Do you know that they spoke German with each other? From time to time I visit http://www.geschiedenis24.nl/nieuws..., and my pet movie is this one: http://www.geschiedenis24.nl/speler...
|Oct-03-13|| ||sneaky pete: From Michail Botwinnik, 15 Schachpartien und ihre Geschichte, Franckh'sche Verlagshandlung Stuttgart, 1981:|
12.Nf3-e5 (...) Qd8-e8
click for larger view
At this moment I feel, that I simply can't continue to play anymore, and offer my partner a draw. (...) To my astonishment, Euwe answers that he would like to play on for a while.
Mich packt eine richtige Wut; im Nu empfand ich wieder Kampfeslust. (Translation: B. gets mad and regains his fighting spirit).
"Gut", sagte ich, "spielen wir weiter". Euwe, ein feiner Psychologe, spürt sofort die plötzliche Verwandlung meiner Stimmung und reicht mir die Hand, zum Sieg im Turnier gratulierend. (Translation: you don't fool around with The Mighty Mike).
The phrase in the original Russian manuscript translated here as "reicht mir die Hand, zum Sieg im Tirnier gratulierend" may be the source of the English mistranslation, where the <im Turnier> part is missed.
|Oct-03-13|| ||thomastonk: <sneaky pete> Thank you very much. |
Now I'm really interested in the Russian original that became in the German translation: ">>Gut, wir werden weiterspielen!<< Euwes Nerven versagten, und sofort war er mit einem unentschiedenen Ausgang einverstanden." (Okay, let's continue. Euwe's nerves failed, and at once he was satisfied with the draw.)
That's quite the opposite than calling him a 'feiner Psycholge'.
<you don't fool around with The Mighty Mike> Yes, that could be the message.
|Oct-03-13|| ||WCC Editing Project: Nice work thank you <sneaky pete>.|
<thomastonk> it turns out you were right about the potential problem with the English translation.
The Cafferty English translation is indeed poor enough so that it seems as if it was <Botvinnik>, rather than <Euwe>, who said "All right, let us carry on."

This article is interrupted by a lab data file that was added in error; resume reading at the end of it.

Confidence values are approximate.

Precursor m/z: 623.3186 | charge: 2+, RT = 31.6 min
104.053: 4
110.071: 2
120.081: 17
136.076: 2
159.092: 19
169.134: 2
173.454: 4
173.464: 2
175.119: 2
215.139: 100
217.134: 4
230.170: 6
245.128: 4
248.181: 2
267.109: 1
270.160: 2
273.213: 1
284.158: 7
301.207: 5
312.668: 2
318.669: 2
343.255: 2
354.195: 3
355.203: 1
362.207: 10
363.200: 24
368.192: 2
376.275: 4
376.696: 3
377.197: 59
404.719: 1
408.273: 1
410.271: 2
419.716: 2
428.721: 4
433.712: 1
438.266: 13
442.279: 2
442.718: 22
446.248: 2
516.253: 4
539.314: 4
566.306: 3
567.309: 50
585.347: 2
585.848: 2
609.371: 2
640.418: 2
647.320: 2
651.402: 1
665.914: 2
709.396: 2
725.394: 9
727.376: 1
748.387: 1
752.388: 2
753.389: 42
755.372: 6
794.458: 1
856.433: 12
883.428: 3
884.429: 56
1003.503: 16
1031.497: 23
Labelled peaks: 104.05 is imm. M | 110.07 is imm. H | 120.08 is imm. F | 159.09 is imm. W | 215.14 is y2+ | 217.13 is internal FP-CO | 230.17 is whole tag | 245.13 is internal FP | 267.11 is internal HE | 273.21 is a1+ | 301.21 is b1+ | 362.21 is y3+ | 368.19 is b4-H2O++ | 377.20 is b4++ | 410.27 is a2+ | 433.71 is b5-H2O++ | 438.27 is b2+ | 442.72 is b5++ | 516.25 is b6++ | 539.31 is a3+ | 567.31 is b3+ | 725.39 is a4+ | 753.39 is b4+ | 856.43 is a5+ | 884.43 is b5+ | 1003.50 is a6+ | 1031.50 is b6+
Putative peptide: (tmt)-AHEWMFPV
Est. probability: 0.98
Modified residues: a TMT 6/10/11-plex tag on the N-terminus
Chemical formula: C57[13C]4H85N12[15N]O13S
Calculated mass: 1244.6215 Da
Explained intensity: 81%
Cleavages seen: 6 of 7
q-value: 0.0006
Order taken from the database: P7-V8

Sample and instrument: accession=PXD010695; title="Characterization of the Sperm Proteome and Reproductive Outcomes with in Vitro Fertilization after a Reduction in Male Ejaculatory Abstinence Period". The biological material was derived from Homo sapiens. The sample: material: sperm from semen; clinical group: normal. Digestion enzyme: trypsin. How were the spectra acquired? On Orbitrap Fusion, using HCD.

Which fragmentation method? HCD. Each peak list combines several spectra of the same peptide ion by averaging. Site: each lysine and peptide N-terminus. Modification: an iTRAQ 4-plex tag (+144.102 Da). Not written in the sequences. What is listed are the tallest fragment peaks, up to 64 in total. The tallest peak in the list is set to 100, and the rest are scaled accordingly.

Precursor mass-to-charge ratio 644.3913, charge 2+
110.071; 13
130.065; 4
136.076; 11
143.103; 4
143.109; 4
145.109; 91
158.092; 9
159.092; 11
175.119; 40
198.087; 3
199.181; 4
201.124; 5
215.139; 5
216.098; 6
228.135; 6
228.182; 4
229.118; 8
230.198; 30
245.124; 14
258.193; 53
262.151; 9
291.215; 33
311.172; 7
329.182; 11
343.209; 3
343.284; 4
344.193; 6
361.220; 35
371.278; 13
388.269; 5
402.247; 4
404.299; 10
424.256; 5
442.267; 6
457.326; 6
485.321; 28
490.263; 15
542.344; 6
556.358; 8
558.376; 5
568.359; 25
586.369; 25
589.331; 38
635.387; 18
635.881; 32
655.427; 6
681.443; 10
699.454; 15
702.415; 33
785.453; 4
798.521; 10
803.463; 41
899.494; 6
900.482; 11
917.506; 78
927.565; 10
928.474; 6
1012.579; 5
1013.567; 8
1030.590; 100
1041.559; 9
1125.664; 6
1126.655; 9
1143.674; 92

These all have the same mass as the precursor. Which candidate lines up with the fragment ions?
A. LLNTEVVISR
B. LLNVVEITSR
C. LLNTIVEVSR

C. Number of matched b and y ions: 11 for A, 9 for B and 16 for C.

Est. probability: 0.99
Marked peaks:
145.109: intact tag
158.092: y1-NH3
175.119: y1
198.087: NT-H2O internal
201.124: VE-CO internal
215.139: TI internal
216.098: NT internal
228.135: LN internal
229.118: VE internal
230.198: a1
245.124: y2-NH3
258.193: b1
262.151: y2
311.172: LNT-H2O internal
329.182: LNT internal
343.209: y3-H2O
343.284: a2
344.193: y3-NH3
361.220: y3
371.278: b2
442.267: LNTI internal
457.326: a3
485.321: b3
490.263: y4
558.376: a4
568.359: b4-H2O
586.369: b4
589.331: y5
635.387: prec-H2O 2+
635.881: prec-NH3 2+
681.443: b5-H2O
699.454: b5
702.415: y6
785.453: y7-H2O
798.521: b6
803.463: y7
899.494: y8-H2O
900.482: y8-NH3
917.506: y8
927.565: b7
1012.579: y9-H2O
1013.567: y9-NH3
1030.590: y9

(I too enjoy those Dutch chess films, and have watched them all many times, even though I can't understand the narration)
|Oct-03-13|| ||thomastonk: Meanwhile, I have checked my collection of Russian chess books on or by Botvinnik most of them deal with other events, of course). I found this game only once: in the second volume of Baturinsky's collection of Botvinnik's games from 1966, and I think my poor Russian suffices to claim that there is only "Upon White's proposal - draw."|
|Oct-06-13|| ||WCC Editing Project: <thomastonk, sneaky pete>|
Just to clarify better what <Botvinnik> claims he actually said, here is a much clearer English translation by Jim Marfia of the incident- as reported again by <Botvinnik> but this time in his book "15 Games and their Stories":
<"Here I felt that I simply could not play any longer, and offered my opponent a draw. Since Euwe, the former World Champion, had a decidedly unhappy tourament score at this point, I had no doubt that he would accept the offer. But to my surprise, Euwe unexpectedly said that he would like to play a little longer. I was angered; my fighting spirit immediately returned.
<<<'Fine,' I said, 'let's play on, then.'>>>
Euwe felt the change in the atmosphere, and extended his hand to congratulate me on winning the tournament.">
"15 Games and Their Stories"
Jim Marfia, transl.
(Chess Enterprises Inc. 1982), p.49
Eye witness account of the moment from <Harry Golombek>:
<"Botwinnik was taking no chances, and Dr. Euwe, last beyond a shadow of doubt, had little incentive to play for a win... Botwinnik exchanged off the gambit Pawn on the fourth move, made as if to embark on a minority attack on the Q side, and then proposed a draw, which Dr. Euwe <<<readily>>> accepted.">
Harry Golombek, "The World Chess Championship 1948" (Harding Simpole 1949), p.204
Two more eye witness accounts:
<D.A. Yanofsky and H.J. Slavekoorde>:
<"With a draw sufficient to win... Botvinnik went directly to his task in the twenty-second round... When <<<his offer of a draw was accepted,>>> the partisan audience burst into enthusiastic cheers at this triumph of Soviet chess.">
<"14... KR-K1. At this point, <<<Botvinnik offered a draw>>> and Euwe accepted.">
Both of these accounts appear in
D.A. Yanofsky and H.J. Slavekoorde, "Battle Royal... A Round by Round Account of the Thrilling Contest for the World's Chess Title." "Chess Life and Review" (August 1948), p.11
|Jan-16-18|| ||Gregor Samsa Mendel: <thomastonk:...Euwe wrote that 11.0-0-0 was broadcasted from Moscow...>|
A Spanish book purchased by my father immediately after the Championship Tournament states that white played 11 O-O-O. 11 O-O makes a lot more sense.
|Jan-16-18|| ||perfidious: Indeed, castling short is far more sensible in this harmless line of the QGD Exchange, which we may reasonably be sure would not have been played by Botvinnik in a game with any significance to the tournament standings.|